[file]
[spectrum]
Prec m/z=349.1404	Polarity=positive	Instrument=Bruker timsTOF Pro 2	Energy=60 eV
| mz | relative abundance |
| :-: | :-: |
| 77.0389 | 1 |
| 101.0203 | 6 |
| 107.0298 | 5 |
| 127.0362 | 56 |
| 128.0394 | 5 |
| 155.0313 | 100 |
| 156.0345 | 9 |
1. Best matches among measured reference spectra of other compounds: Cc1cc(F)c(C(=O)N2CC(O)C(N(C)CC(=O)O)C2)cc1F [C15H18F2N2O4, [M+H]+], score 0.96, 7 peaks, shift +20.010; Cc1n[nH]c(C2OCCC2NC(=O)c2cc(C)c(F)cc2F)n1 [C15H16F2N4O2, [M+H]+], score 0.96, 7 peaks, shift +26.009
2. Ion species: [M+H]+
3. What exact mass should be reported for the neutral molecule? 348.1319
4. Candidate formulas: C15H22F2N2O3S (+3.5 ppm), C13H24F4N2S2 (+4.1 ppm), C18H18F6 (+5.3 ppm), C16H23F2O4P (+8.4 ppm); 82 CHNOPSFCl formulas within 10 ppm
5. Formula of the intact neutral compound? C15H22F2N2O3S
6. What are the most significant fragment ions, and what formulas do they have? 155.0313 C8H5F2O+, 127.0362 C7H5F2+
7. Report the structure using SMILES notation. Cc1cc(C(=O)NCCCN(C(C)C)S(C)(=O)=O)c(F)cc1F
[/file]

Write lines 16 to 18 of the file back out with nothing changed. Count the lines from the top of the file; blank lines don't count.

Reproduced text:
5. Formula of the intact neutral compound? C15H22F2N2O3S
6. What are the most significant fragment ions, and what formulas do they have? 155.0313 C8H5F2O+, 127.0362 C7H5F2+
7. Report the structure using SMILES notation. Cc1cc(C(=O)NCCCN(C(C)C)S(C)(=O)=O)c(F)cc1F